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Chemical Short-Range Order in Selenide and Telluride Glasses

DOI: 10.1021/acs.jpcb.6b05996 DOI Help

Authors: Ildikó Pethes (Wigner Research Centre for Physics, Hungarian Academy of Sciences) , Radwan Chahal (Institut Sciences Chimiques de Rennes) , Virginie Nazabal (Institut Sciences Chimiques de Rennes) , Carmelo Prestipino (Institut Sciences Chimiques de Rennes) , Angela Trapananti (CNR, Istituto Officina dei Materiali, OGG c/o ESRF) , Stefan Michalik (Diamond Light Source) , Pál Jóvári (Wigner Research Centre for Physics, Hungarian Academy of Sciences)
Co-authored by industrial partner: No

Type: Journal Paper
Journal: The Journal Of Physical Chemistry B , VOL 120 , PAGES 9204 - 9214

State: Published (Approved)
Published: September 2016
Diamond Proposal Number(s): 12163

Open Access Open Access

Abstract: The structure of Ge20SbxSe80–x (x = 5, 15, 20) glasses was investigated by neutron diffraction, X-ray diffraction, and extended X-ray fine structure measurements at the Ge, Sb, and Se K-edges. For each composition, large-scale structural models were obtained by fitting simultaneously the experimental data sets in the framework of the reverse Monte Carlo simulation technique. It was found that the structures of these glasses can be described mostly by the chemically ordered network model. Ge–Se and Sb–Se bonds are preferred; Se–Se bonds in the Se-poor composition (x = 20) and M–M (M = Ge, Sb) bonds in strongly Se-rich glass (x = 5) are not needed. The quality of the fits was significantly improved by introducing Ge–Ge bonding in the nearly stoichiometric composition (x = 15), showing a violation of chemical ordering. The structure of Ge20SbxSe80–x was compared to that of several glasses from the three analogous systems (Ge–As–Se, Ge–As–Te, Ge–Sb–Te), and it was found that chemical short-range order becomes more pronounced upon substituting As with Sb and Se with Te. Ge–As–Se glasses behave as random covalent networks over a very broad composition range. Chemical short-range order and disorder coexist in both Te-rich and Te-poor Ge–As–Te glasses, whereas amorphous Ge14Sb29Te57 and Ge22Sb22Te56 are governed by strict chemical preferences.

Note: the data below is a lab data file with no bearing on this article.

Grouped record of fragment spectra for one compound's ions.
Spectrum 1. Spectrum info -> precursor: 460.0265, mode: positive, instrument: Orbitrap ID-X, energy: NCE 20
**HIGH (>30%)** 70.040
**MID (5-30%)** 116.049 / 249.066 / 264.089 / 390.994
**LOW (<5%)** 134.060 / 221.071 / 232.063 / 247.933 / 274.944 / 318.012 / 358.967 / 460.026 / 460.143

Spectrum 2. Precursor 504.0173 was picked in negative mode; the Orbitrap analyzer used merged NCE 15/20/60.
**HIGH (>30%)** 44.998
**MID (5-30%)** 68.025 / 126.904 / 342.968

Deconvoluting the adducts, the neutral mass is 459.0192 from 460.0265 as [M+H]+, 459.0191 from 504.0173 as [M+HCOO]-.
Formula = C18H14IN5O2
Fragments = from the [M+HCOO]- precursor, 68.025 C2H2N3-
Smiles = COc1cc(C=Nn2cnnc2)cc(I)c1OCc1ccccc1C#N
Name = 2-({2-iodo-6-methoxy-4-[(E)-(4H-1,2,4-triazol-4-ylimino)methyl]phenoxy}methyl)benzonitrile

Subject Areas: Materials, Physics, Chemistry

Instruments: I12-JEEP: Joint Engineering, Environmental and Processing

Other Facilities: ESRF Grenoble (France)